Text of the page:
For Cadillac CMO Melissa Grady, every auto buyer is on a journey that resembles a fingerprint: each unique and individual, forging their own path to discovery.
And as the chief marketer, Grady is responsible for identifying them and introducing the brand. “Everyone is different. It’s hard to try and create an experience around,” she said. Diversifying her team’s approach is the aim of the brand’s newest campaign, “Never Stop Arriving,” created with Leo Burnett Detroit and Carat.
Instead of going all in on linear television, the 360-degree campaign—which features the return of actress and director Regina King as the brand’s spokesperson—will see Cadillac investing in podcast inserts called “The Roadblock.” The ads will spotlight the Escalade in over 1,000 podcasts for two weeks.
Roughly 20% of the ad buys are in addressable video, and the brand has partnerships with the likes of Twitch and the web series 60 Second Docs. What does run on television will air predominantly during the NBA Finals and NFL games.
King first began working with Cadillac last February when the actress starred in the “Make Your Way” campaign, which featured two spots that ran during the Academy Awards, a year after King took home the Oscar for Best Actress in a Supporting Role for her performance in If Beale Street Could Talk.
Digitally, Cadillac’s focus is regional—never more important than during a public health crisis—targeting areas where the brand is measuring shoppers’ willingness to purchase a car.
“The thing we’re paying attention to is consumer sentiment and making sure our messaging matches that sentiment and that our advertising is showing up where we have inventory,” Grady said. “People who are in the mood to buy a car, are ready to buy a car and we have cars available, that’s a market we’ll go in more heavily.”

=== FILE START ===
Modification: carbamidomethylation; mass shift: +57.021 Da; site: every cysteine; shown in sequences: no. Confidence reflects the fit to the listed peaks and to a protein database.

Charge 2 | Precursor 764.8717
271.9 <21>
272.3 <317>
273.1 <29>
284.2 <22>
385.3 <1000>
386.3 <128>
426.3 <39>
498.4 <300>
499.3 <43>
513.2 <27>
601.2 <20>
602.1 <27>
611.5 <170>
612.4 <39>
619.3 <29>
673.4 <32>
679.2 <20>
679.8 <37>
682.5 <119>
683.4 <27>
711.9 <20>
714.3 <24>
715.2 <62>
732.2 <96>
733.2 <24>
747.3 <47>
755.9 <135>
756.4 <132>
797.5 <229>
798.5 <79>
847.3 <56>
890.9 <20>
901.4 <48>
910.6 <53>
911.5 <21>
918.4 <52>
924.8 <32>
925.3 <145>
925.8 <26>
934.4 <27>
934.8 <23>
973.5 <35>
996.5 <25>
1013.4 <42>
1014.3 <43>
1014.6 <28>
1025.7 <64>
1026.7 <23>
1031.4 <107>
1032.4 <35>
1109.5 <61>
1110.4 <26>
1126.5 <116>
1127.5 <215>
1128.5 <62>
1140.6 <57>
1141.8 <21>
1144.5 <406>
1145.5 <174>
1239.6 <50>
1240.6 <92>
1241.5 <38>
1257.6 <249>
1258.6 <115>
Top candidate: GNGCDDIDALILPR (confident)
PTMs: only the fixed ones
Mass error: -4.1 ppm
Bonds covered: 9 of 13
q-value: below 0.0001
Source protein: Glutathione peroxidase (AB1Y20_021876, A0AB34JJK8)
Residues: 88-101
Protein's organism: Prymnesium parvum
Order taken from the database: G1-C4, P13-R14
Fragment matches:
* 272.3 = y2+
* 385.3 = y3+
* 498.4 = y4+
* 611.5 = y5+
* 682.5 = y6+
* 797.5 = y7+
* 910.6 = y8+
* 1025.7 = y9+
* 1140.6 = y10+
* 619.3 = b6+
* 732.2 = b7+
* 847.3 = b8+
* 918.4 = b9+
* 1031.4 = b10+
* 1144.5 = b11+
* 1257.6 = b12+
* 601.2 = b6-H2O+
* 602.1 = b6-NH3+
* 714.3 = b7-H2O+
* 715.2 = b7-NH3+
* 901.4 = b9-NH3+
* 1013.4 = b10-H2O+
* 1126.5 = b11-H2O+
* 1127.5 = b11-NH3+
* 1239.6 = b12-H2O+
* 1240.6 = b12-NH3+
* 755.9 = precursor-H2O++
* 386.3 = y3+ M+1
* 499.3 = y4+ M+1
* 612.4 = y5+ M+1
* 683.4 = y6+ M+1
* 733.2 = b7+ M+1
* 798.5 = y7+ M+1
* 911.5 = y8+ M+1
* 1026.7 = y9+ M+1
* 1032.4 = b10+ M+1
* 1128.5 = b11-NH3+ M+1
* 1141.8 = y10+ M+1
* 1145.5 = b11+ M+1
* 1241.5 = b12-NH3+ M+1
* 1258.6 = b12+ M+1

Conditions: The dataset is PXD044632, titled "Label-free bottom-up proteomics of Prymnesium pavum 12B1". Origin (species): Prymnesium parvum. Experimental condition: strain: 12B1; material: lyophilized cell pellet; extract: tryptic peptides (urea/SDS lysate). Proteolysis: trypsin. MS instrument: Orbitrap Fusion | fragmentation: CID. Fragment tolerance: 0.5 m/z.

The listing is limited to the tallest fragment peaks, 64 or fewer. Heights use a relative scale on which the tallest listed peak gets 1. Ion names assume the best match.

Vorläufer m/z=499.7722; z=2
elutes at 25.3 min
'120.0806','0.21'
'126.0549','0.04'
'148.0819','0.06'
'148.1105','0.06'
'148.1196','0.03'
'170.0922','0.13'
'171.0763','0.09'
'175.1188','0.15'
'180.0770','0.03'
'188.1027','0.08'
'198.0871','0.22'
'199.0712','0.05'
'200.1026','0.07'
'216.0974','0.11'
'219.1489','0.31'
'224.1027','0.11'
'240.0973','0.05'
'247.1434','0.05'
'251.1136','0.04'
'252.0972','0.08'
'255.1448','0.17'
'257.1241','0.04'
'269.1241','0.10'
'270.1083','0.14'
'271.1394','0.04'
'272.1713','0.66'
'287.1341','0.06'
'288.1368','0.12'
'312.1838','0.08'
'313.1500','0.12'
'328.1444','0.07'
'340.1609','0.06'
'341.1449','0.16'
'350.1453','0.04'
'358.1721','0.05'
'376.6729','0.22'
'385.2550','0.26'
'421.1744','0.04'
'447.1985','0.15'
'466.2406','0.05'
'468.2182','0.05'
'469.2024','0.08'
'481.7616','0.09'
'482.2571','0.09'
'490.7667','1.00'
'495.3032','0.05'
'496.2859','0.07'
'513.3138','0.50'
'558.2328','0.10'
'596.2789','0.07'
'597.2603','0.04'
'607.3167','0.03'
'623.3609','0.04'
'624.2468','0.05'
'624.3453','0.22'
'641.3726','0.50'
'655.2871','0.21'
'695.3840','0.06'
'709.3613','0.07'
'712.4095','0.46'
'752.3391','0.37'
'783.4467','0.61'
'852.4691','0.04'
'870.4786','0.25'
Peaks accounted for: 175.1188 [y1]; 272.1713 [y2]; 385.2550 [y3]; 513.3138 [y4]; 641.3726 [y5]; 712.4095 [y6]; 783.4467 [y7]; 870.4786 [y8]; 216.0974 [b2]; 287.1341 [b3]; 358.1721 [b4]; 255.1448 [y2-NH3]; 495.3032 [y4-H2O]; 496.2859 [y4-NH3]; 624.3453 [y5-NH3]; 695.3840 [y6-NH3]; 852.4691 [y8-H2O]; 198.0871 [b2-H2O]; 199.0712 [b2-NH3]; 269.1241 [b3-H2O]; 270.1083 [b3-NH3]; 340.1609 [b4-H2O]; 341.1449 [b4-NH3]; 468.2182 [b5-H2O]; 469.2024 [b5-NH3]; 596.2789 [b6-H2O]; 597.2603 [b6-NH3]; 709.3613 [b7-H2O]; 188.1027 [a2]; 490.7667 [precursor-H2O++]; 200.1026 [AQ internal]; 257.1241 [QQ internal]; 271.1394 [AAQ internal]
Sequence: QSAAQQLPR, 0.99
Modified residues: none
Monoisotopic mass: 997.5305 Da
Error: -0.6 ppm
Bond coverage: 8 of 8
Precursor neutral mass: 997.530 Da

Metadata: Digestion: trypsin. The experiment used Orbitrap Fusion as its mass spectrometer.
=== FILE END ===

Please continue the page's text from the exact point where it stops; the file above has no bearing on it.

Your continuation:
Ad spending is on par with previous years, and Grady believes the new partnerships and channels will allow Cadillac a chance to test inventory to get an idea of what’ll work best for the brand.
Cadillac sales have fallen, largely due to the economic toll of the pandemic. This past August, Cadillac sold roughly 10,705 automobiles compared to 15,082 during the same period last year, according to auto consultancy Edmunds. While the Cadillac brand represents roughly only 5% of all sales for GM—meaning sales of the Escalade won’t make or break profitability for the company—its value is much greater.
“The Escalade is a very important vehicle because it’s so popular,” said Jessica Caldwell, executive director of insights at Edmunds. “It’s in pop culture; it’s their halo vehicle.”
Essentially, auto shoppers will seek out the Escalade even if it’s out of their price range. And after visiting a dealership or the brand’s digital platform, they might be drawn to GM’s cheaper vehicles. It’s similar to the buzz Ford created around its reborn Bronco brand earlier this summer.
Last year, GM revealed its highly anticipated all-electric Hummer in a Super Bowl spot narrated by LeBron James. However, don’t expect Cadillac to make a Big Game appearance this year.
“We’re looking at doing something big next year,” she said. “I don’t think that’ll be in the Super Bowl, but we’re open to the conversation.”